Embroidery digitizing is a process of converting a visual image into a so-called “stitch file” that is then read by an embroidery machine in order to reproduce the image on materials such as fabric, leather, stabilizers, and other non-woven materials with embroidery threads.
Digitizing is a rather complex process that includes several steps.
First, the image or artwork that is to be digitized must be analysed. Since many print images that one may see on letterhead or business cards cannot be adequately duplicated, it may require that portions of the image be edited.
After the artwork is edited, the digitizer creates a stitch sequence termed “pathing”
using specialized professional embroidery software.
Appropriate pathing results in a smoother design that ensures that gaps and/or jump stitching are eliminated efficiently.
Next, the digitizer assigns various types of stitches to the pattern in order to produce a sharp image. Underlay stitches must be put down; these help to secure the fabric to the backing, smooth out the nap of the fabric, and create the needed relief in the artwork so that it is clean and clear to the eye. Additionally, different fabrics require different types of stitches. Some fabrics, like denim, allow the stitches to lay on the surface, while other fabrics like fleece or knit fabric allow the stitches to sink into the fabric. Therefore, the digitizer employs basic types of stitches such as run, satin, and fill as well as various subtypes of each of these stitches, which combine to create the desired result. For example, a fill stitch is used for large areas, but the digitizer must choose which fill stitch will work best to create a smooth and even image. The digitizer achieves this by locating beginning and ending points as well as the direction of the fill on the fabric.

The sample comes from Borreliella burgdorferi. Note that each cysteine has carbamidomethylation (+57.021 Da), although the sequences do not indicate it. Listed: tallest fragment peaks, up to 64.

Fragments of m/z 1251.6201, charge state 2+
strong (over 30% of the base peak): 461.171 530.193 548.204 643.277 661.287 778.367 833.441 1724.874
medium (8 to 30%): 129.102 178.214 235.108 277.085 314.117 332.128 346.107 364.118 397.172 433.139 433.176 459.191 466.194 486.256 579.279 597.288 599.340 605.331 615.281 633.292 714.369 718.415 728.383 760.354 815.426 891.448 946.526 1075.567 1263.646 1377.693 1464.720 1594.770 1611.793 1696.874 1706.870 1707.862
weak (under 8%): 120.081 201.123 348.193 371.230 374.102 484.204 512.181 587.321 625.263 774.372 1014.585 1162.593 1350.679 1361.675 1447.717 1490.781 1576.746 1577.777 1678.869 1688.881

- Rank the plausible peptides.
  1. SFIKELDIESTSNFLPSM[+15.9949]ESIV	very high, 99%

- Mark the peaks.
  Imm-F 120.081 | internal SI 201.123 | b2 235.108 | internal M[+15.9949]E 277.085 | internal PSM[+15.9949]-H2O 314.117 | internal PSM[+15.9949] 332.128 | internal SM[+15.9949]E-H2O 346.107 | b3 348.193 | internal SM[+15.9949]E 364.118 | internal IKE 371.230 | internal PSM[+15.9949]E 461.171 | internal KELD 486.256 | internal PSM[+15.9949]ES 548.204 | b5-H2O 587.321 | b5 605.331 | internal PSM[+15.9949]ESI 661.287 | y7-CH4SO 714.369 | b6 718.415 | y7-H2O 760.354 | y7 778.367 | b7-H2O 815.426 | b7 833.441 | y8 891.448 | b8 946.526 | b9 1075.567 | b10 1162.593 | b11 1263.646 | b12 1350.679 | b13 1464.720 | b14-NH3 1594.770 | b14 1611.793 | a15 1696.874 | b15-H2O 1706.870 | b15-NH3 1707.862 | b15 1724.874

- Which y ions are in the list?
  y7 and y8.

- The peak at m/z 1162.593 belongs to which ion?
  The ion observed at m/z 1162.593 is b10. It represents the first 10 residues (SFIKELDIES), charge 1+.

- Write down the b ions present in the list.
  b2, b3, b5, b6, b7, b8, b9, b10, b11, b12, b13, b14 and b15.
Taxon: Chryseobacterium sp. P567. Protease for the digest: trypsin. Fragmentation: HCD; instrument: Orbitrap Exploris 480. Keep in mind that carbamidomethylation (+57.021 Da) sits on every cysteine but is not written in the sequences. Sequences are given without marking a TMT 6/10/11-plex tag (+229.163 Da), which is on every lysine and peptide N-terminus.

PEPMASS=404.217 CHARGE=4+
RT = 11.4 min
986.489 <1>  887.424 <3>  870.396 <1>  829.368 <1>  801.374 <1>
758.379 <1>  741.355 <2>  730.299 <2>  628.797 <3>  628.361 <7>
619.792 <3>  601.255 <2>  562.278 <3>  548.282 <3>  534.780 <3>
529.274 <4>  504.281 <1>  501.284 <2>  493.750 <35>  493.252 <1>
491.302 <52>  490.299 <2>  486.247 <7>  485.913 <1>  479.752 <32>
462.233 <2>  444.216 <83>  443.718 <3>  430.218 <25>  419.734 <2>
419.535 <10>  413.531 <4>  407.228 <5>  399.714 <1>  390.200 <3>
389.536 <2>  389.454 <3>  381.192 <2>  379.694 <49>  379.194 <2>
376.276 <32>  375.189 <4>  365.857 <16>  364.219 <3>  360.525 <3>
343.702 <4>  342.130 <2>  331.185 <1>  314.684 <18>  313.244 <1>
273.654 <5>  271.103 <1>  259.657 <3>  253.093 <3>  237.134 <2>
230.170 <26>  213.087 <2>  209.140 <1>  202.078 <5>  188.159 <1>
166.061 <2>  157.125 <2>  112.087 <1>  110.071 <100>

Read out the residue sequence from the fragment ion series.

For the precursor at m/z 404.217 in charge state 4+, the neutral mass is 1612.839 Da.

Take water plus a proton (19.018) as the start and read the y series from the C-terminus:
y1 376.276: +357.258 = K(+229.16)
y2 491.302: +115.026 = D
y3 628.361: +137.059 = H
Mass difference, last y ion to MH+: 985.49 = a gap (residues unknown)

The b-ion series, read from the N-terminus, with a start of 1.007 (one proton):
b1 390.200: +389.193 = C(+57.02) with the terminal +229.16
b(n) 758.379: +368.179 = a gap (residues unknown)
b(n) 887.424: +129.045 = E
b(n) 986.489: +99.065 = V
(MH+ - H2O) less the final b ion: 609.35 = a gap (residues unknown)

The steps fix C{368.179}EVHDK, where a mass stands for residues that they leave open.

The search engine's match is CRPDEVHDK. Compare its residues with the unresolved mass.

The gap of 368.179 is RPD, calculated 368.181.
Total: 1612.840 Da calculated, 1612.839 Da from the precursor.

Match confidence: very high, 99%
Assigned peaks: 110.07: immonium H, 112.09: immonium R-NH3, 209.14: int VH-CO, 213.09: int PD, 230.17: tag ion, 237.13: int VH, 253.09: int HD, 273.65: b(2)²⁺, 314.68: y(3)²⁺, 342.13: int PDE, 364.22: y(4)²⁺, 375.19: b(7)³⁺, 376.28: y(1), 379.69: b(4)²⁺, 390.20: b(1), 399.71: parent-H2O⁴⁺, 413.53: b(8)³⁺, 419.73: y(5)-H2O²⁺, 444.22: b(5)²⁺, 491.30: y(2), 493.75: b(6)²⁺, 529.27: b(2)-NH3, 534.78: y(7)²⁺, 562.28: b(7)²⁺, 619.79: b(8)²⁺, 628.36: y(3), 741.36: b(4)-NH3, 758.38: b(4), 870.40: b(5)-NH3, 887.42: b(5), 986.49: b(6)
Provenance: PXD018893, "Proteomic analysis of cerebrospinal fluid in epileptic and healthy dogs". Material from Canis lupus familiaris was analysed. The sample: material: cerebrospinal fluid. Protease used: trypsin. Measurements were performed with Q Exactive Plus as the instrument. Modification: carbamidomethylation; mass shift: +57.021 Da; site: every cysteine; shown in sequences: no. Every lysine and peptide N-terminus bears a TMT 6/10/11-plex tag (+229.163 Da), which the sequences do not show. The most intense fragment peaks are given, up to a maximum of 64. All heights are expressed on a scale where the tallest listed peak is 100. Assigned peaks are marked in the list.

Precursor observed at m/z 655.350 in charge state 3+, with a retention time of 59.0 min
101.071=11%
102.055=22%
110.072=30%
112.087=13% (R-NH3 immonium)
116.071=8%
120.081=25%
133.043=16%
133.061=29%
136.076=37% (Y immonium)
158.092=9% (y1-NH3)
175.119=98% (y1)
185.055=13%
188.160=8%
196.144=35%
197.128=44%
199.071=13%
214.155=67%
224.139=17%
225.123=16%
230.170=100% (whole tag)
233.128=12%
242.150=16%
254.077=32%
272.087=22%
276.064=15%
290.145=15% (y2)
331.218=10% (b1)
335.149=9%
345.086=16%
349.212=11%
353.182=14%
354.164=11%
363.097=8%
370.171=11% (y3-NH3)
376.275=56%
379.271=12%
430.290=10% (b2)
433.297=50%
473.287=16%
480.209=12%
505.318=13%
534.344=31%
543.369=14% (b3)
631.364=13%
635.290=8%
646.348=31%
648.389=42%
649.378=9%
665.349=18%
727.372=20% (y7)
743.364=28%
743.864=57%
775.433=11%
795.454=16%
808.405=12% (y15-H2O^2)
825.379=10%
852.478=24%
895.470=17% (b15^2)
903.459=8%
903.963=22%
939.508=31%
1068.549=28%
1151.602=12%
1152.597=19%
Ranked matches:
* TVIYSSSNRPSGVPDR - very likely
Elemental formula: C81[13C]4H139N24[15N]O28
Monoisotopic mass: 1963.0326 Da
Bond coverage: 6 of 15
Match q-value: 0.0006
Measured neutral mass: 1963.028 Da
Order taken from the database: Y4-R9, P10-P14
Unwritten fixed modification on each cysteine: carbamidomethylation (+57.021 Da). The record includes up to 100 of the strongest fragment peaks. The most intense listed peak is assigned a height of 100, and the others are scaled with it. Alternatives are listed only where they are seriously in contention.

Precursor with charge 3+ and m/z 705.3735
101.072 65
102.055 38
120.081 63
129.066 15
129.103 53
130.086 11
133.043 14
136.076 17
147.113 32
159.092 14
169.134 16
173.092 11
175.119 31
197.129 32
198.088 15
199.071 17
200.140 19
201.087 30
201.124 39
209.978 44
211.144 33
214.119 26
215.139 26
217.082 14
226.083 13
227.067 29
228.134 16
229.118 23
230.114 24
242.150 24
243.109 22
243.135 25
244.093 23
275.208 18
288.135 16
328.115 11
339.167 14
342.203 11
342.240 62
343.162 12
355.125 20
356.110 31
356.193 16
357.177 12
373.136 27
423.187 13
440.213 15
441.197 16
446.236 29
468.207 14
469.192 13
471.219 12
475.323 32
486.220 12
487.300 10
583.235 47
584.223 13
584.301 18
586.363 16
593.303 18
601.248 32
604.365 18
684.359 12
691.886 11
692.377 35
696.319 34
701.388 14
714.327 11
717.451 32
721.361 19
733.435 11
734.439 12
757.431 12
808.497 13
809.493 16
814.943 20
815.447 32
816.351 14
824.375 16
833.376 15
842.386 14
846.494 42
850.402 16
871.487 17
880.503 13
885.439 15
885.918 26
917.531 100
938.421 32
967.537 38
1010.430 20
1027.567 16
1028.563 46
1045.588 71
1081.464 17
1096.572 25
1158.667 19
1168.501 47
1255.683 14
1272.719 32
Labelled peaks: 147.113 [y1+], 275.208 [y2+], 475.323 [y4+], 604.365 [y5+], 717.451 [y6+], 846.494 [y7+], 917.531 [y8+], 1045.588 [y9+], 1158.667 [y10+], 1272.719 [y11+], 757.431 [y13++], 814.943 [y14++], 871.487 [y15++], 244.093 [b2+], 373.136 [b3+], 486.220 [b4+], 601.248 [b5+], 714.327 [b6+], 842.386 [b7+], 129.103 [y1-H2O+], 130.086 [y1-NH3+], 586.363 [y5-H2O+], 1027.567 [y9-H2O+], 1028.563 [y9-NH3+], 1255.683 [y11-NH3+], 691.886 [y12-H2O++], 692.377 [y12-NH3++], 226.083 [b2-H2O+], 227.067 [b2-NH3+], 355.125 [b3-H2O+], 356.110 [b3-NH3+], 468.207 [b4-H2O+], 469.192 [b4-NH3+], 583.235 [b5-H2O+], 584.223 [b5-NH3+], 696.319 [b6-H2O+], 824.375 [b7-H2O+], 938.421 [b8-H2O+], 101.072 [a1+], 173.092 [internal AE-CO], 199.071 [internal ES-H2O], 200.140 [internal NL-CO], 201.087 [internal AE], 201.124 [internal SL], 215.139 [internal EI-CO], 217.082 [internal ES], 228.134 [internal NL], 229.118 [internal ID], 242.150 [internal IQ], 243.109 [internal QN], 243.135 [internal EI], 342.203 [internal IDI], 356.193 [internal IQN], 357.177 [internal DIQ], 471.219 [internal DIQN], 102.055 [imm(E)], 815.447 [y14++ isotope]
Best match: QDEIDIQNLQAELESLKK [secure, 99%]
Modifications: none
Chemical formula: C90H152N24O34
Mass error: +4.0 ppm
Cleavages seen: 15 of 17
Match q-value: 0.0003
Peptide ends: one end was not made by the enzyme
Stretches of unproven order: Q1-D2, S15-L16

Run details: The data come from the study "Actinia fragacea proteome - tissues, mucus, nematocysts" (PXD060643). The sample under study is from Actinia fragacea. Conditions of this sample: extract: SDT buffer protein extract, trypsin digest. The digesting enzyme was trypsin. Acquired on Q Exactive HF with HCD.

As the digitizer creates the design, the fabric is pushed and pulled. While this action is typical in the embroidery process, when the fabric is bulky, stitches are longer, or large areas are being covered, the fabric may more readily shift and potentially create undesired movement in the design and subsequent shifts in the stitches. The digitizer must, then, compensate for these movements to ensure a quality design.